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Military Ships

August 28, 2007 | Tony Perry, Times Staff Writer
SAN DIEGO -- In Navy parlance, they're small boys, the ships that accompany an aircraft carrier into harm's way. For the most part, they toil in anonymity. The media and politicians love the grandeur of the "floating cities" that are aircraft carriers. After President Bush ordered the strike group led by the aircraft carrier John C.
April 25, 2007 | From Times Wire Reports
Britain's Royal Navy will resume boarding ships in the Persian Gulf, after having suspended the operations when 15 sailors and marines were taken prisoner by Iran, Defense Secretary Des Browne said. Browne said the military had "taken measures ... to ensure the risk to boarding operations is minimized." The British personnel had just finished searching a merchant ship March 23 when they were intercepted. They were released after nearly two weeks in captivity.
March 11, 2007 | From Times Wire Reports
With the boom of cannons, the Navy commissioned the U.S. transport ship New Orleans, the first time since at least World War II a Navy ship has been built and commissioned in its namesake city. "May God bless and guide this warship and all who sail on her," the secretary of the Navy, Donald C. Winter, said before hundreds of sailors in crisp, white uniforms ran onto the ship to set the traditional first watch and to salute the crowd below. The $1.
February 23, 2007 | From Times Staff and Wire Reports
The Navy on Wednesday decommissioned the Ogden, a ship that had seen three wars and more than 40 years of service. The Austin-class amphibious transport dock, named after the city in Utah, was built in New York at the start of the Vietnam War. The vessel was commissioned in 1965 and was capable of launching assaults by sea and air. The San Diego-based ship carried Marines on two deployments to Vietnam and was sent to the Middle East for the 1991 Persian Gulf War.
January 24, 2007 | From the Associated Press
A second U.S. aircraft carrier group steaming toward the Middle East is Washington's way of warning Iran to back down in its attempts to dominate the region, a top U.S. diplomat said Tuesday. R. Nicholas Burns, U.S. undersecretary of State for political affairs, ruled out direct negotiations with Tehran and said rapprochement was "not possible" until Iran halted its uranium enrichment program.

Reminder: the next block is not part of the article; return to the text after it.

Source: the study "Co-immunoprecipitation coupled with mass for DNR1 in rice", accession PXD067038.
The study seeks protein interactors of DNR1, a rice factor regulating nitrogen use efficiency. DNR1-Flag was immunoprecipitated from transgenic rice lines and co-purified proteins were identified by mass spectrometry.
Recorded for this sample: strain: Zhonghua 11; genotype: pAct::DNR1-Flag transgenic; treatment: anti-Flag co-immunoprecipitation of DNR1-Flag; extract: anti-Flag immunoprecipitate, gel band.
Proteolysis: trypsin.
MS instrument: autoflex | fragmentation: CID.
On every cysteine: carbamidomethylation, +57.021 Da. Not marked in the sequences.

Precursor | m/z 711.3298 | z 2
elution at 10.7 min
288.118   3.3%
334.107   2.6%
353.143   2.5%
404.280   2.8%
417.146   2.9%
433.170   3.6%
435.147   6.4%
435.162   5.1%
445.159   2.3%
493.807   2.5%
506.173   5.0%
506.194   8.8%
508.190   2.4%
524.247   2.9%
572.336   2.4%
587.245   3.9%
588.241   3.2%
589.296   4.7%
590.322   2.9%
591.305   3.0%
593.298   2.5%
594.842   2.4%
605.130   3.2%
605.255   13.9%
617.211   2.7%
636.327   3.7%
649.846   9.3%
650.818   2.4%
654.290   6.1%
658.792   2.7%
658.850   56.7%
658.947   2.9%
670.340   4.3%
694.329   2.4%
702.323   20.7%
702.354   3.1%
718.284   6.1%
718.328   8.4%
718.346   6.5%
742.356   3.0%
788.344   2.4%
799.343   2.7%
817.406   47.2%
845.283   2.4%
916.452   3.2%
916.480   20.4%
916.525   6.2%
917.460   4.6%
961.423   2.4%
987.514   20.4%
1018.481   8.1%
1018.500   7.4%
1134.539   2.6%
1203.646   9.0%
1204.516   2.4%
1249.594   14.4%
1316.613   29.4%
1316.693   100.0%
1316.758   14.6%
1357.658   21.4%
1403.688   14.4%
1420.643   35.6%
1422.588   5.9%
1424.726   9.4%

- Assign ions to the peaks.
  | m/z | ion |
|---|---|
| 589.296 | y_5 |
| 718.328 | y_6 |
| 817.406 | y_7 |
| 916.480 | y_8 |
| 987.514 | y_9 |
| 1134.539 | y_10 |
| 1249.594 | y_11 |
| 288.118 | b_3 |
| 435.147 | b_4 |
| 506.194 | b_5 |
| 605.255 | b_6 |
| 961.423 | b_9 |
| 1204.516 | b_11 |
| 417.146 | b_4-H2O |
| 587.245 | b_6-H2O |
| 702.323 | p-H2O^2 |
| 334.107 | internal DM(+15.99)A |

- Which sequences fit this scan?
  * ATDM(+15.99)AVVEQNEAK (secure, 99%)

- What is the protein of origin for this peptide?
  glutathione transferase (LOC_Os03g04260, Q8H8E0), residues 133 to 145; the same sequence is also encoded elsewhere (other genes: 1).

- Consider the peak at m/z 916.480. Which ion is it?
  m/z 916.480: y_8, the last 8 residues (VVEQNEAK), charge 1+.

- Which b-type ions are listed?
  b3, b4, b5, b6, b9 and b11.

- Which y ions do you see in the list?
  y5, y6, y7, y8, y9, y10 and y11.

December 20, 2006 | From Times Wire Reports
The Pentagon is considering a buildup of Navy forces in the Persian Gulf as a show of force against Iran, a senior defense official said. Speaking on condition of anonymity because the idea has not been approved, the official said one proposal called for sending a second aircraft carrier to the region amid increasing tensions with Iran. Tehran is blamed for encouraging sectarian violence in Iraq as well as allegedly pursuing a nuclear weapons program.
December 13, 2006 | From Bloomberg News
Northrop Grumman Corp., the world's largest warship builder, teamed with Aluminum Chambered Boats Inc. to bid for a new U.S. Navy vessel to be used for missions up rivers in areas such as Iraq. Aluminum Chambered Boats would design the craft, and Century City-based Northrop would outfit it with weapons and sensors, the companies said.
August 30, 2006 | From Times Wire Reports
A U.S. cruiser equipped with an advanced missile-defense system docked in Yokosuka, Japan, as concerns linger over North Korea's missile program. The Shiloh is equipped with Aegis technology, which is geared toward tracking and shooting down enemy missiles. The top U.S. commander in the Pacific, Adm. William Fallon, said last week that Washington and Tokyo planned to work closely to develop a missile shield to defend against threats posed by communist North Korea.
June 2, 2006 | From Bloomberg News
Northrop Grumman Corp. was awarded a $2.49-billion Navy contract to build two amphibious transport ships, the Defense Department said. The contract calls for the construction of the Navy's 22nd and 23rd amphibious troop ships and the assembly of raw materials and labor for a 24th, the Pentagon said.
March 19, 2006 | From Times Wire Reports
Two U.S. Navy warships returned fire on suspected pirates off the coast of Somalia, killing one suspect, wounding five and igniting a fire on one vessel, the Navy said. Seven other suspects were taken into custody after the early-morning shootout, said Lt. Cmdr. Charlie Brown, spokesman for the U.S. Navy's 5th Fleet. No sailors were wounded in the battle, which occurred about 5:40 a.m. about 25 nautical miles off the Somalian coast in international waters.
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